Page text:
From the many studies conducted in our lab (most of them as yet unpublished master’s theses), we have observed that EI training seem to be effective for both women and men, both younger and older adults, both normally gifted as well as exceptionally gifted people, for both sub-clinical and non-clinical samples and for both psychosomatic as well as condition-free patients. In all these groups, people with the highest motivation to follow the training derived the largest the benefits of it. By contrast, standard EI training is not effective for severely depressed in-patients or for unqualified workers from very low socio-economic backgrounds. In these two groups, people did not really adhere to the training (depressed people did not believe that it would help them get better; unqualified workers did not understand the usefulness of understanding and/or regulating emotions). Futures studies will have to determine if new versions of EI training could work better.

In conclusion, the current state of the literature suggests that trait EI can be improved in adults and that EI training is effective to that end. Future research is needed to determine the best methods to maximize the size and the duration of the effects, and to determine for whom it works the best/the least.

References

Andrei, F., Siegling, A. B., Baldaro, B., & Petrides, K. V. The incremental validity of the Trait Emotional Intelligence Questionnaire (TEIQue): A systematic review of evidence and meta-analysis. Article under revision.

Bar-On, R. (2004). Emotional quotient inventory: A measure of emotional intelligence: Technical manual. Toronto, Canada: Multi-Health Systems Incorporated.

Brasseur, S., Grégoire, J., Bourdu, R. & Mikolajczak, M. (2013). The Profile of Emotional Competence (PEC): Development and validation of a measure that fits dimensions of Emotional Competence theory. PLoS ONE, 8(5): e62635.

Karahan, T. F., & Yalcin, B. M. (2009). The effects of an emotional intelligence skills training program on anxiety, burnout and glycemic control in type 2 diabetes mellitus patients. Turkiye Klinikleri Journal of Medical Sciences, 29, 16-24.

Kotsou, Mikolajczak, Grégoire, Heeren & Leys. Improving emotional competence: A systematic review of the existing work and future challenges. Article in preparation.

Kotsou, I., Nelis, D., Gregoire, J., & Mikolajczak, M. (2011). Emotional Plasticity: Conditions and Effects of Improving Emotional Competence in Adulthood. Journal of Applied Psychology, 96, 827-839.

Malouff, J. M., Schutte, N. S., & Thorsteinsson, E. B. (2014). Trait Emotional Intelligence and Romantic Relationship Satisfaction: A Meta-Analysis. The American Journal of Family Therapy42, 53-66.

Martins, A., Ramalho, N., & Morin, E. (2010). A comprehensive meta-analysis of the relationship between emotional intelligence and health. Personality and Individual Differences49, 554-564.

Mayer, J.D., & Salovey, P. (1997). What is emotional intelligence? In P. Salovey & D.J. Sluyter (Eds.), Emotional Development and Emotional Intelligence: Educational Implications. (pp. 3-31). New York: Basic Books.

Mayer, J. D., Salovey, P., Caruso, D. (2002). Mayer-Salovery-Caruso Emotional Intelligence Test. Toronto, Canada: Multi-Health Systems Incorporated.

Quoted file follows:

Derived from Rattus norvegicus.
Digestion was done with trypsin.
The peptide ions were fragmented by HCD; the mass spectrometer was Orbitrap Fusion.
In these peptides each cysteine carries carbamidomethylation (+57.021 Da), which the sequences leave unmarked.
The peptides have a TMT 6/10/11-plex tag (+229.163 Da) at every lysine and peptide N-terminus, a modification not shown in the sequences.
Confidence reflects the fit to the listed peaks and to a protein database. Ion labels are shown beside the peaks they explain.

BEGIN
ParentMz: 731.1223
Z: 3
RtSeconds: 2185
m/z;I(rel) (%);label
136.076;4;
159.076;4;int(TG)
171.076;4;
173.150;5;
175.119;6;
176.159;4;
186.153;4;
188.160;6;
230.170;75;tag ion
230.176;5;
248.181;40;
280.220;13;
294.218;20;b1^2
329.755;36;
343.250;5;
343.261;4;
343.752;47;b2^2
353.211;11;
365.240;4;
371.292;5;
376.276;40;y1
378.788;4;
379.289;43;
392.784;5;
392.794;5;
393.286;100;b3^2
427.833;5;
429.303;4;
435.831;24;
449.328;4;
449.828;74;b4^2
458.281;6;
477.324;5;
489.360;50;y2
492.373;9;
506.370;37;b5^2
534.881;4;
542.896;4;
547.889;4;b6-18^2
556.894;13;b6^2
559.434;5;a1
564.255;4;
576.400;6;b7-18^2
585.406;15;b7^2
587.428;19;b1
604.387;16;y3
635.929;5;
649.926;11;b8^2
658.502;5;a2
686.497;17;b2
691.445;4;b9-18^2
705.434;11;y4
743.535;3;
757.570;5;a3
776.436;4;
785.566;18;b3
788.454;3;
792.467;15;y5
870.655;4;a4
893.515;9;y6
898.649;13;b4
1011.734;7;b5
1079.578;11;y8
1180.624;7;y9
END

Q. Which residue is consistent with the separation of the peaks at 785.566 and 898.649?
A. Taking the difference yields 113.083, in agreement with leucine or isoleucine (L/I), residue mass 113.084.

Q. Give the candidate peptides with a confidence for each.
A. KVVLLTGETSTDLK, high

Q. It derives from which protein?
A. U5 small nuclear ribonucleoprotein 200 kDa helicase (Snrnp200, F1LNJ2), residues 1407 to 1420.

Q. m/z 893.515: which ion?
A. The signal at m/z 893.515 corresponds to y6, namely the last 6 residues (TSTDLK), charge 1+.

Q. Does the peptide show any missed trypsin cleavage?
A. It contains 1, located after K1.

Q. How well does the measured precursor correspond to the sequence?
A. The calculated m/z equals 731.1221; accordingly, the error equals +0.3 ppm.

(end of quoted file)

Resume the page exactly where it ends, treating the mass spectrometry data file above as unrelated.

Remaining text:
MacCann, C., & Roberts, R. D. (2008). New paradigms for assessing emotional intelligence: Theory and data. Emotion, 8, 540–551.

Mikolajczak, M., Petrides, K. V., Coumans, N., & Luminet, O. (2009). The moderating effect of trait emotional intelligence on mood deterioration following laboratory-induced stress. International Journal of Clinical and Health Psychology, 9, 455-477.

Mikolajczak, M., Avalosse, H., Vancorenland, S., Verniest, R. Callens, M. van Broeck, N. Fantini-Hauwel, C. & Mierop, A. (in press). A Nationally Representative Study of Emotional Competence and Health. Emotion.

Nelis, D., Kotsou, I., Quoidbach, J., Hansenne, M., Weytens, F., Dupuis, P., & Mikolajczak, M. (2011). Increasing Emotional Competence Improves Psychological and Physical Well-Being, Social Relationships, and Employability. Emotion, 11, 354-366.

Nelis, D., Quoidbach, J., Mikolajczak, M., & Hansenne, M. (2009). Increasing emotional intelligence: (How) is it possible? Personality and Individual Differences, 47, 36-41.

O’Boyle, E. H., Humphrey, R. H., Pollack, J. M., Hawver, T. H., & Story, P. A. (2011). The relation between emotional intelligence and job performance: A meta‐analysis. Journal of Organizational Behavior32, 788-818.

Petrides, K. V. (2009).  Psychometric properties of the Trait Emotional Intelligence Questionnaire (TEIQue).  In C. Stough, D. H. Saklofske, & J. D. A. Parker (Eds.), Advances in the measurement of emotional intelligence.  New York: Springer.

Roberts, B. W., Caspi, A., & Moffitt, T. E. (2003). Work experiences and personality development in young adulthood. Journal of Personality and Social Psychology84, 582-593.

Roberts, B. W., & Mroczek, D. (2008). Personality trait change in adulthood. Current Directions in Psychological Science17, 31-35.

Sharif, F., Rezaie, S., Keshavarzi, S., Mansoori, P., & Ghadakpoor, S. (2013). Teaching emotional intelligence to intensive care unit nurses and their general health: a randomized clinical trial. International Journal of Occupational and Environmental Medicine, 4, 141-148.

Schutte, N. S., Malouff, J. M., Bobik, C., Coston, T. D., Greeson, C., Jedlicka, C., Rhodes, E. & Wendorf, G. (2001). Emotional intelligence and interpersonal relations. Journal of Social Psychology141, 523-536.

Slaski, M., & Cartwright, S. (2003). Emotional intelligence training and its implications for stress, health and performance. Stress and Health, 19, 233-239.

Vesely, A. K., Saklofske, D. H., & Nordstokke, D. W. (2014). EI training and pre-service teacher wellbeing. Personality and Individual Differences, 65, 81-85.

Yalcin, B. M., Karahan, T. F., Ozcelik, M., & Igde, F. A. (2008). The effects of an emotional intelligence program on the quality of life and well-being of patients with type 2 diabetes mellitus. Diabetes Educator, 34, 1013-1024.